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Towson University's urban farm thrives, creates community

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Posted at 8:08 AM, Jun 11, 2016
and last updated 2016-06-11 08:08:23-04

Most students aren't on Towson's campus over the summer, but if you look in the right spot, you'd see a few farmers.

The Towson University Urban Farm, run as a co-op of student and faculty volunteers, provides access to fresh produce and an opportunity to practice gardening just off York Road.

Benjamin Warner, a published author and professor at Towson University who teaches creative writing, helped launch the farm a few years ago. He’s been the faculty advisor ever since.

He started the project with a student from the Honors College at Towson, who wanted to get the farm together as a part of a senior project.

Warner said he was excited to start the farm because he had seen such great success at a community farm he had helped start in his neighborhood in Baltimore. He said starting the project with a few of his neighbors really created a sense of community.

"If I could get that on such a small scale with a few neighbors, what could that do for students on campus?” Warner said. “That's been the most fulfilling aspect of the farm, is that students have become friends here, which is not what I anticipated before we broke ground here.”

Right now, the farm is growing sweet potatoes, two types of onions, two types of potatoes, onions, garlic, tomatoes, strawberries, pears, peaches, hops, figs, raspberries, peppers, beans and a variety of herbs—with pumpkins and squash to come later.

But for Warner, and the students who tend to the farm, the thing that grows fastest on their little plot of land is a sense of community.

“The feeling of community was almost instant,” Neta Shwartz a recent Towson graduate, said. “I made connections with a lot of different people.”

Shwartz just graduated, but is still tending to the farm because of how much she enjoyed working it her last semester, and because of the friendships she made there.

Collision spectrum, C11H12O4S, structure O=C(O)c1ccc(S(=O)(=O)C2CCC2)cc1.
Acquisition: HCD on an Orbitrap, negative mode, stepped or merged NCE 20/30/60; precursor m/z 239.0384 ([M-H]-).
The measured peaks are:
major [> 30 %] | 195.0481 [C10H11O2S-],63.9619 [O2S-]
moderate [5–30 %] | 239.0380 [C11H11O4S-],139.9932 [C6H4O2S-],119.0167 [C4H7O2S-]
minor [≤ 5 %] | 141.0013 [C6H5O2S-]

"The people are very down to earth and people that I can get along with,” she said. “We share a common connection that we want students to get back to their roots, so to speak.”

A busy farm takes many hands to tend. But, as anyone with a garden knows, a lot of work has to be put in during the summer—exactly when Towson’s campus is most deprived of students.

Rachel Lent, a rising junior at Towson, is around for the summer because she’s working on a research project. She said she originally started coming to the farm because of a class assignment, but has grown to really enjoy her time there.

“Everybody here is really cool,” Lent said. “Honestly, the first day I came here I felt like everyone was really welcoming.”

In addition to offering a place to meet friends, contribute to a sustainable project and eat fresh produce, the farm can be educational by teaching students how to garden, a skill they can carry with them the rest of their lives.

“We spend a lot of time planning and meeting and talking about gardening, introducing people to gardening," Warner said. And then, when things warm up, “We go really hard in the early fall and late spring, when the ground is warm enough and soft enough to put stuff in the ground."

“Being able to garden is something you can use any time,” Shwarz said, even if it’s just a little box for herbs in an apartment window.

Food from the farm is most often shared by the volunteers who work it, but Warner said food has been sold at farmers markets, shared at food banks and distributed on campus. In the future, he said, he wants the farm to branch out.

“We aspire to work more with the wider community,” Warner said. He’d like to see people from Towson, not just students, coming to the farm to collaborate together.

And he thinks, for anyone, working the farm can be a fulfilling and worthwhile endeavor.

“There is a very deep connection I think, even for people who would not say they are environmentalists,” Warner said. “I've had students come out here and say, 'I hate nature.' I'm not sure what that means, and then they find that fulfilling somehow to stick their hands in the ground and grow something, and watch something grow. I think it's just a very human sensation.” 

The farm is planted next to the university Administration Building, at the intersection of York Road and Cross Campus Drive in Towson.

The group can be found on Facebook by searching "Towson University Urban Farm."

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